Metropolitan News-Enterprise


Monday, August 6, 2018


Page 1


Court of Appeal:

Hiring of Ill-Trained Masseur Doesn’t Create Liability for Sexual Assault


By a MetNews Staff Writer


The First District Court of Appeal has affirmed a summary judgment in favor of a foot message spa that was sued under on a negligent hiring theory by a patron who fell asleep during a treatment and, as she awoke, allegedly found she was being sexually assaulted by the masseur.

Plaintiff/appellant Alexandra Vasstrom argued that Michelle Ho, doing business as Massage Lounge aka Super Foot Spa, was derelict in hiring the massage practitioner, Patrick Foo Tzeng, based on testimony that his certificate of completion of courses came from a discredited diploma mill, and he might actually have attended no classes.

At the time he was hired in October 2012, Tzeng had a certificate from American Vocational College, but lacked a message license; by the time of the incident in question, on Jan. 22, 2013, he had been licensed.

Kline’s Opinion

Affirmance came Thursday in an unpublished opinion for Div. One by Presiding Justice J. Anthony Kline, who wrote:

“[W]hile Tzeng’s allegedly poor or incomplete massage training and lack of a license might be relevant to a claim against respondent based on an injury caused by Tzeng’s deficient performance as a massage practitioner, those facts do not provide a basis for holding respondent liable for his sexual assault on a theory of negligent hiring or supervision. Instead, the relevant question is whether respondent knew or should have known of a propensity on Tzeng’s part to commit sexual assault.”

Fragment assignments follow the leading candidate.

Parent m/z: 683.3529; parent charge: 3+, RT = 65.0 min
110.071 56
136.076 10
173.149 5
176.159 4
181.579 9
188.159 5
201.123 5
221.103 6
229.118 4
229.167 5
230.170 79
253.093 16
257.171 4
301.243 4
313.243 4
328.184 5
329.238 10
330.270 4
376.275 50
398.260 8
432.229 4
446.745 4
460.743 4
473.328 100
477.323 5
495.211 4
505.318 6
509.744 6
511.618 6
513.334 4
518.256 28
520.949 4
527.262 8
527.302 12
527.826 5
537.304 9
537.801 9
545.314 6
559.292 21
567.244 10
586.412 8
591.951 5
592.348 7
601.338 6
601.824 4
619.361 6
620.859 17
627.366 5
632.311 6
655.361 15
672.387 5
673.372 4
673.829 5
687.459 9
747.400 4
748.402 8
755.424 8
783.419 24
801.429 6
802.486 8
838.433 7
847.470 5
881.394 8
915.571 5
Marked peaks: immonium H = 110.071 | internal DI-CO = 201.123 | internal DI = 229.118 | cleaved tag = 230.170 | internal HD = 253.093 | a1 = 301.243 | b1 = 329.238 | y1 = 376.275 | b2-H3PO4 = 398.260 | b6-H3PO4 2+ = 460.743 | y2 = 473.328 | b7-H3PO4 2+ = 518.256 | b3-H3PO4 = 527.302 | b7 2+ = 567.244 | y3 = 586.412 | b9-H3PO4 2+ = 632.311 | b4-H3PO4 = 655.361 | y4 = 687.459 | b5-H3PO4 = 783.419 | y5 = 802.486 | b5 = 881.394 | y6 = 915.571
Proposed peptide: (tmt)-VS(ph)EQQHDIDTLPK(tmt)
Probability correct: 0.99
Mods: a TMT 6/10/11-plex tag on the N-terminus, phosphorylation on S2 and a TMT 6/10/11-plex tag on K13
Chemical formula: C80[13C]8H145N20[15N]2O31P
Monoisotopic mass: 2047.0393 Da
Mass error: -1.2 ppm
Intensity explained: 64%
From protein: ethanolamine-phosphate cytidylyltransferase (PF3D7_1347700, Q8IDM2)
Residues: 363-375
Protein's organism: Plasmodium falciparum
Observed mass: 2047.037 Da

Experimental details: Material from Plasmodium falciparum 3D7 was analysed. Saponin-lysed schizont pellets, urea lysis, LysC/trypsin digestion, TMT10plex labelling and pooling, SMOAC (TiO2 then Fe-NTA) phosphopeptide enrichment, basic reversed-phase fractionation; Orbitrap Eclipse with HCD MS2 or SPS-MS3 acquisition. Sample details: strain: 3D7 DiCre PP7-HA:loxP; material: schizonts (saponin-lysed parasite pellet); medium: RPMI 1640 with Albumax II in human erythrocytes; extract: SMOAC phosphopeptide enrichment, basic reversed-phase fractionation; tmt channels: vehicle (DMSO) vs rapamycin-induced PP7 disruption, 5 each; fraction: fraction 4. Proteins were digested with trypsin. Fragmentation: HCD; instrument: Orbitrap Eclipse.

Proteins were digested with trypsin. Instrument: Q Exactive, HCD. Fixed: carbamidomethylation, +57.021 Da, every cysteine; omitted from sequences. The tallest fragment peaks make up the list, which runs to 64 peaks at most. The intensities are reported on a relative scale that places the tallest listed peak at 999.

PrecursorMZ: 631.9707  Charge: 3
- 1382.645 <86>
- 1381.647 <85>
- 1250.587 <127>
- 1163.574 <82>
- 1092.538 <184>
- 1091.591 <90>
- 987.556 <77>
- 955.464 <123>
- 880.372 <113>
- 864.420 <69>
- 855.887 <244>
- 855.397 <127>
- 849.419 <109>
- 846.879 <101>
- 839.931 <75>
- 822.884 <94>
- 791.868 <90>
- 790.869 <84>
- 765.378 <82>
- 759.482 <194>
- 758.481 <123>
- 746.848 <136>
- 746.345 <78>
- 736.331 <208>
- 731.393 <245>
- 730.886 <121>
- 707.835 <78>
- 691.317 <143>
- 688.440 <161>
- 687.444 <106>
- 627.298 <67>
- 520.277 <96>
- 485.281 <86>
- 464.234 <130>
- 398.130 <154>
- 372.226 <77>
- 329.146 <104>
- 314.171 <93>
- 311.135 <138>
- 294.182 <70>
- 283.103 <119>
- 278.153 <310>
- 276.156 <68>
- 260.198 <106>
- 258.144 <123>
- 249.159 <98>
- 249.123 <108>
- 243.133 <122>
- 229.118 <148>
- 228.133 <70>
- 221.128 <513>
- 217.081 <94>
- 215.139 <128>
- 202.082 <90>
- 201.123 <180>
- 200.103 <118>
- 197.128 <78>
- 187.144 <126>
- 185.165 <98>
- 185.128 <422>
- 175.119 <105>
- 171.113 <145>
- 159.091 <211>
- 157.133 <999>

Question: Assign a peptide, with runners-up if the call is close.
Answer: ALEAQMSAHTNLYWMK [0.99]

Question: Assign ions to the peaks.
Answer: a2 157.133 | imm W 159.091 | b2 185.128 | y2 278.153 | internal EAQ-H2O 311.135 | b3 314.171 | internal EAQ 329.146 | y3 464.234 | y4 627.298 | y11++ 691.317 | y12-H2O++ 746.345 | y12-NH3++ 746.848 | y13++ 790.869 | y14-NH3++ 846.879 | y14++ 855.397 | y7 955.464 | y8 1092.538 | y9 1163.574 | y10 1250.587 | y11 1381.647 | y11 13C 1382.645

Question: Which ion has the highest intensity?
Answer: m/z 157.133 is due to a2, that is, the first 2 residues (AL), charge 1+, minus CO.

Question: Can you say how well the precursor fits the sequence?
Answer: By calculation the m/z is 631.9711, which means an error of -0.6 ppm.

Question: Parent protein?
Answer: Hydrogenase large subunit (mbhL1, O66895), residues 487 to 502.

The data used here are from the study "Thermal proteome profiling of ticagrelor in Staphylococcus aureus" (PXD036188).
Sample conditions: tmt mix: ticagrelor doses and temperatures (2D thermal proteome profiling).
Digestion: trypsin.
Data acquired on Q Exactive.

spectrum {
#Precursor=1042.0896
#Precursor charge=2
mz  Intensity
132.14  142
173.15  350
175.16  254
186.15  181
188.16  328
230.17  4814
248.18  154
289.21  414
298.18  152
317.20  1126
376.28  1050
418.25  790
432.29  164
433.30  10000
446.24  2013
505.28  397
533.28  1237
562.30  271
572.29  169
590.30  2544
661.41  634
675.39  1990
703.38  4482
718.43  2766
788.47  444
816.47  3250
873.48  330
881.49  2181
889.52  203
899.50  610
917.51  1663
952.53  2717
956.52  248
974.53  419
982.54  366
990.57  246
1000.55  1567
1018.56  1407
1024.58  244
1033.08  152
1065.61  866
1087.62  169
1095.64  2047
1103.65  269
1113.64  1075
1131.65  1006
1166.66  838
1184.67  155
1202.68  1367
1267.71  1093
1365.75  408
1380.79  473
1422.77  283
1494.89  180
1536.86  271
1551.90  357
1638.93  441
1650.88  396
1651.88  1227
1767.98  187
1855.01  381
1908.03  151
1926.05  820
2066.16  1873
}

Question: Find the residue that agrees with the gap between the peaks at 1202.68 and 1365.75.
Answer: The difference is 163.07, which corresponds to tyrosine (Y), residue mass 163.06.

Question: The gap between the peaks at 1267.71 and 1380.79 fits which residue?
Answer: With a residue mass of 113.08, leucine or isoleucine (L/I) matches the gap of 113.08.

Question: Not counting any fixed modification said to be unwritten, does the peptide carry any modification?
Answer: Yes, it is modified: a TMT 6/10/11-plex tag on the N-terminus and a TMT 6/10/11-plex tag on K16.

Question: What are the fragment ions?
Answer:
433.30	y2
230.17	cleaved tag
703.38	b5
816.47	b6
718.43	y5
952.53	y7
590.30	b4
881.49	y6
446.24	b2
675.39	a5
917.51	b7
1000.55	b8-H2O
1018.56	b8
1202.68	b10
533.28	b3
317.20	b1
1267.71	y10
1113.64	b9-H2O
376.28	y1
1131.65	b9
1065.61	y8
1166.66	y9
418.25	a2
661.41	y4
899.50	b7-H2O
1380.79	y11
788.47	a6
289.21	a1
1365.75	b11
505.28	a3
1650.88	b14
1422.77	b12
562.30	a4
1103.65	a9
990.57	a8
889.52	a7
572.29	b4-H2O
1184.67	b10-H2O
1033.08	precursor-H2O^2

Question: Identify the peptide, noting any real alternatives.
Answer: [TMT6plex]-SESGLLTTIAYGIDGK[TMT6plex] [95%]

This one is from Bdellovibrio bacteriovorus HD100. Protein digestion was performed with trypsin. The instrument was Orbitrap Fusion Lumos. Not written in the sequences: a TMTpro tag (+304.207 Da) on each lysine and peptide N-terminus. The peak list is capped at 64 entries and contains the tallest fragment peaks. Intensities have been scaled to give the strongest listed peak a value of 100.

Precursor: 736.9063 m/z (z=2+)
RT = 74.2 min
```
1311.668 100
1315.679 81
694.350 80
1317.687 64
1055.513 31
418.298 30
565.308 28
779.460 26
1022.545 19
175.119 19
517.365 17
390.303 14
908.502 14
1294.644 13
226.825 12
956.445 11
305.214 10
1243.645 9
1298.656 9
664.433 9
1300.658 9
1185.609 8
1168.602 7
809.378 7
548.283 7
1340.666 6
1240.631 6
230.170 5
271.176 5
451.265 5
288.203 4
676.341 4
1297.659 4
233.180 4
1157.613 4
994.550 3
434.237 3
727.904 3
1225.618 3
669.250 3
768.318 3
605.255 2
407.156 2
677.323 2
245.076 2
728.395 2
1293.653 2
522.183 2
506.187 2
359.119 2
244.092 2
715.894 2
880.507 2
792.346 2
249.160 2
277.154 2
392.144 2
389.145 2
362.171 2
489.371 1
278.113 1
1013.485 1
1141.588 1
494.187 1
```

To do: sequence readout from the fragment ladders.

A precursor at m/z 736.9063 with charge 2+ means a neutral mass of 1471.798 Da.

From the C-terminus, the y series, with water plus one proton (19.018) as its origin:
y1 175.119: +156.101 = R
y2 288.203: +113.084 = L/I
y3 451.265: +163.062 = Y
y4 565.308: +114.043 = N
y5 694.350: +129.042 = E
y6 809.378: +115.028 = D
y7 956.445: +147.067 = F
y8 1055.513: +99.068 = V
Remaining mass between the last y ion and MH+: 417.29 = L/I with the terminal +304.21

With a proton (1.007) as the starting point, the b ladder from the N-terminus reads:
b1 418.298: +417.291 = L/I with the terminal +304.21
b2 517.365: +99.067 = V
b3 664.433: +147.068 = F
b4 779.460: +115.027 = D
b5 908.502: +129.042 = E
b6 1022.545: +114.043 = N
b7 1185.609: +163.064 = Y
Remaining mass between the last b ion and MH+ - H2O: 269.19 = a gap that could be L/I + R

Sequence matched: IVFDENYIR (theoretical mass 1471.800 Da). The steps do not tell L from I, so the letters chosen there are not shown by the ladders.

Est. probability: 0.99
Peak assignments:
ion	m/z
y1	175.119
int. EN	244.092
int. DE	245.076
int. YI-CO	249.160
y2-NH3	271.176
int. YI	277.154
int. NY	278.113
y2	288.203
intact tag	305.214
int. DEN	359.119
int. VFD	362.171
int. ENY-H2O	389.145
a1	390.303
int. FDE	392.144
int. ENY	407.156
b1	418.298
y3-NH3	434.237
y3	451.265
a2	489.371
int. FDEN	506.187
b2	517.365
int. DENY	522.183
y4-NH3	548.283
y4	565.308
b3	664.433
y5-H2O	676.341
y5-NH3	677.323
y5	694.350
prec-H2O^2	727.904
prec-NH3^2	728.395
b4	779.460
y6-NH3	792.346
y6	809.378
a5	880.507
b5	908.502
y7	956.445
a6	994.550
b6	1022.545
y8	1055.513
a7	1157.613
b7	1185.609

He added:

Appellant has not alleged the existence of any evidence showing that respondent was on notice that Tzeng had such a propensity, or even that Tzeng had committed a previous sexual assault.”

Denial of Costs

Ho was denied costs on appeal. Kline cited the 2015 case of Z.V. v. County of Riverside which denied relief to a minor who was sexually assaulted by a social worker.

Justice William Bedsworth of the Fourth District’s Div. Three made note of the “trauma experienced” by the plaintiff and said:

“Though we affirm the judgment in favor of the county, we exercise our own discretion to depart from the usual rule that the loser pays costs on appeal.”

The case is Vasstrom v. Tzeng, A149362.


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